‘Tourist Go Home’ is seen scrawled in English over a wall underneath a real estate promotion billboard in Nou Llevant, Majorca, a neighbourhood that has seen a massive influx of foreign buyers over the past few years. It is one of many instances of anti-tourism graffiti

Protesters flood the streets of Tenerife last month (pictured), calling on local authorities to temporarily limit visitor numbers to alleviate pressure on the islands' environment, infrastructure and housing stock, and put curbs on property purchases by foreigners

Protesters flood the streets of Tenerife last month (pictured), calling on local authorities to temporarily limit visitor numbers to alleviate pressure on the islands’ environment, infrastructure and housing stock, and put curbs on property purchases by foreigners

People on a hunger strike sit in wheelchairs during a protest for a change in the tourism model in the Canary Islands, in Santa Cruz de Tenerife, Spain, last month

People on a hunger strike sit in wheelchairs during a protest for a change in the tourism model in the Canary Islands, in Santa Cruz de Tenerife, Spain, last month

 She said the Balearic economy has developed until now with a growth pattern based mainly on ‘volume and quantity’ and that it has been ‘incapable’ of growing in ‘value or quality’.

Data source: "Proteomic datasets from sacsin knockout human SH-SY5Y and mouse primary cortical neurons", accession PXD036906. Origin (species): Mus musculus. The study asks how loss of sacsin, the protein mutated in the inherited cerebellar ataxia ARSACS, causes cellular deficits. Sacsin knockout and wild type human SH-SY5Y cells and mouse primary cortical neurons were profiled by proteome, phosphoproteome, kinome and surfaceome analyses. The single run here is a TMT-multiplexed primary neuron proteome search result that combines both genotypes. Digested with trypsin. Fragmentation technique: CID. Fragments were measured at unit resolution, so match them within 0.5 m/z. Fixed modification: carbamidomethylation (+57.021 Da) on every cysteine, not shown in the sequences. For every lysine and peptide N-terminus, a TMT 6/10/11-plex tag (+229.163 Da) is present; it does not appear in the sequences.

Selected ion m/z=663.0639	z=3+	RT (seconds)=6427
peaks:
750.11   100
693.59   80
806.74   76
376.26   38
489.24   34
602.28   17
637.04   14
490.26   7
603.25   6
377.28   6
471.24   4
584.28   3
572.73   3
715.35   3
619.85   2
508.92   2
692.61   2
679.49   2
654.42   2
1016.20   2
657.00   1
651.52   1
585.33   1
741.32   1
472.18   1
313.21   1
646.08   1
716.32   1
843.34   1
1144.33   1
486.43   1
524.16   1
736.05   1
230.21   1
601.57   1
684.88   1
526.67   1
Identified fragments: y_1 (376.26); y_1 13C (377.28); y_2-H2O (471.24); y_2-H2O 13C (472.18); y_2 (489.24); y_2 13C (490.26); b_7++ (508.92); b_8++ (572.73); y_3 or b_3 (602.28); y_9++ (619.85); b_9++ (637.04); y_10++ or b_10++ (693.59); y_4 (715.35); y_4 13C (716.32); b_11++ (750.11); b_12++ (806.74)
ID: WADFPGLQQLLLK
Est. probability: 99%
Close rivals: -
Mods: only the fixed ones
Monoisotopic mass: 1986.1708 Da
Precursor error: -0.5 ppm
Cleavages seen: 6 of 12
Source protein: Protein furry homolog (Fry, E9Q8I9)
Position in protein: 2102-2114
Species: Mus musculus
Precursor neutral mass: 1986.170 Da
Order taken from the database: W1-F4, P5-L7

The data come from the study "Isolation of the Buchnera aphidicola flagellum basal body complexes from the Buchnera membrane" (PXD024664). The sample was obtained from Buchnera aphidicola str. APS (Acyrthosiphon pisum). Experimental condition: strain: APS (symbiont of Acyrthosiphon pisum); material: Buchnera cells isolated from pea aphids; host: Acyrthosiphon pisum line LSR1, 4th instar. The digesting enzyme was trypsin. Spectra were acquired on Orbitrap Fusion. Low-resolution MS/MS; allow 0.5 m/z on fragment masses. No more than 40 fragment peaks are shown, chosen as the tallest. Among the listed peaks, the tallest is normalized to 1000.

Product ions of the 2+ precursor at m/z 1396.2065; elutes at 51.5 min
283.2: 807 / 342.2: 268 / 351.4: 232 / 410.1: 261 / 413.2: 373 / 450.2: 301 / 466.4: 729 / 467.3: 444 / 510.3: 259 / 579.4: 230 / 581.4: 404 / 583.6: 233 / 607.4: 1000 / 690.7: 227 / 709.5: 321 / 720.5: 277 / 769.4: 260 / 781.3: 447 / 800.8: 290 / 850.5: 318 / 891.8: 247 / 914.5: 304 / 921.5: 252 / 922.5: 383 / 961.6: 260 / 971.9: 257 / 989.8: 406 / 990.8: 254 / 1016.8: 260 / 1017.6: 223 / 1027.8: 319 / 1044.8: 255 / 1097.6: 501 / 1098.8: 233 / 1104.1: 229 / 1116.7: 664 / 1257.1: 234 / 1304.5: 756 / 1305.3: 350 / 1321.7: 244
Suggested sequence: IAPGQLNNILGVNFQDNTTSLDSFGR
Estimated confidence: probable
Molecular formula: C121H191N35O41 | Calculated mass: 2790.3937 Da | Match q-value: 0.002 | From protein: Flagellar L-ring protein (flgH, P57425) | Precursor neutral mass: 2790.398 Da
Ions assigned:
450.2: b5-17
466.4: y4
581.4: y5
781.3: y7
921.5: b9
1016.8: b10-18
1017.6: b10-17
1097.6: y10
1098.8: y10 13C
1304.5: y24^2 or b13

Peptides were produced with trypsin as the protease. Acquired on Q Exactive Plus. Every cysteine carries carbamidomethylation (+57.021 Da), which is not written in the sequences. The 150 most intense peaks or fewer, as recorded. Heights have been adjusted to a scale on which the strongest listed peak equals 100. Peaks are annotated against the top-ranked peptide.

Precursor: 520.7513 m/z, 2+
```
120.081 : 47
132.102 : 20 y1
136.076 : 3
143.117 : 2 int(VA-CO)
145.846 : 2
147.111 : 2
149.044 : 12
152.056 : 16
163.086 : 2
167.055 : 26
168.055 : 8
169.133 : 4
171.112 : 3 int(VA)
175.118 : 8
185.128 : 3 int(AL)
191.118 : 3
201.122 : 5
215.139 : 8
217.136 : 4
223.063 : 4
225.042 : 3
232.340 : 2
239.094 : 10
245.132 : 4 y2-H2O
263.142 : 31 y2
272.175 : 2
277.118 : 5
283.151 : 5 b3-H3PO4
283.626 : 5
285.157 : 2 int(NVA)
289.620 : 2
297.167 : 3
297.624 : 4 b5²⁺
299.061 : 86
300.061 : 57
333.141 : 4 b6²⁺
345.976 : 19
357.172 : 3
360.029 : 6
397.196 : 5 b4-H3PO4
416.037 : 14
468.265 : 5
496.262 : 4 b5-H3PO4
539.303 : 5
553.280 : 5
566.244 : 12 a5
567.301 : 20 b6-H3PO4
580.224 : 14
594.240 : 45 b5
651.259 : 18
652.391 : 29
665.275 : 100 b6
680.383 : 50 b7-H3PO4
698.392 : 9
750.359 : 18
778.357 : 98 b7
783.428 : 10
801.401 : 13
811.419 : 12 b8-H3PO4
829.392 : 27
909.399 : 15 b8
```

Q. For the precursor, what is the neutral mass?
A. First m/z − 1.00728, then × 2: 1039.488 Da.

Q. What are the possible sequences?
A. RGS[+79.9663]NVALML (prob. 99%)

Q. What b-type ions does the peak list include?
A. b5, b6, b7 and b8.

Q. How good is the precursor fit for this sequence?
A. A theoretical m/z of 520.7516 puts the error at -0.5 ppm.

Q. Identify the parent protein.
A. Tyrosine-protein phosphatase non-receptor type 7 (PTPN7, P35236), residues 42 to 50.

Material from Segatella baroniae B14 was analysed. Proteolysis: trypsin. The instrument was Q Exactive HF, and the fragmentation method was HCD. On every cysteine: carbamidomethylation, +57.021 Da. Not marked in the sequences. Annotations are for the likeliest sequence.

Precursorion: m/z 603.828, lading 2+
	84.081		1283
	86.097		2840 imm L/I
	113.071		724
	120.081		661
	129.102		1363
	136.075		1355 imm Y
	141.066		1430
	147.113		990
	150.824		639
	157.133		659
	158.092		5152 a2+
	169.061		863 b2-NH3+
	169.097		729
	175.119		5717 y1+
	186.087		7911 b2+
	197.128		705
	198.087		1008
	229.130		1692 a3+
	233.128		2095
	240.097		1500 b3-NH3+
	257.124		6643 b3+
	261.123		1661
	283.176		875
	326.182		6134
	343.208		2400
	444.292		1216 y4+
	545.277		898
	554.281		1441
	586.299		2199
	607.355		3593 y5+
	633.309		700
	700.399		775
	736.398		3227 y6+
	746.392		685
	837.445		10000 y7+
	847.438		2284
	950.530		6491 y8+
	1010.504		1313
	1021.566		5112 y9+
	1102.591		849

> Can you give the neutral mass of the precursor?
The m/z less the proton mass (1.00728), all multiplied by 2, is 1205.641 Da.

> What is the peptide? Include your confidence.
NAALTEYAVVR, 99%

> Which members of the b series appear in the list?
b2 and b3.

But she warned the change in model will not be active in one year or two.

‘Today we begin to work for a great social and political pact for the social, economic and environmental sustainability of the Balearic Islands,’ she said. 

‘The path to reaching agreements will not be easy but we owe it to the entire society in the face of the current situation of overcrowding of the archipelago and mobility problems.

The Balearic Islands received almost 18 million tourists last year and this year bookings for the summer have increased by 15%, the president confirmed.

The government will launch a macro-survey among residents of the Balearic Islands to find out their opinion, quantify this summer’s traffic on the main roads and monitor the influx of visitors to tourist areas and certain natural enclaves.

Protests in Majorca come after more than 50,000 people took to the streets of Tenerife back in April to protest against tourism on the island in the Canaries. 

Demonstrators were seeing brandishing  ‘you enjoy, we suffer’ placards, claiming that the huge influx of tourists to the island is causing major environmental damage, driving down wages and squeezing locals out of cheap affordable housing, forcing dozens to live in tents and cars instead.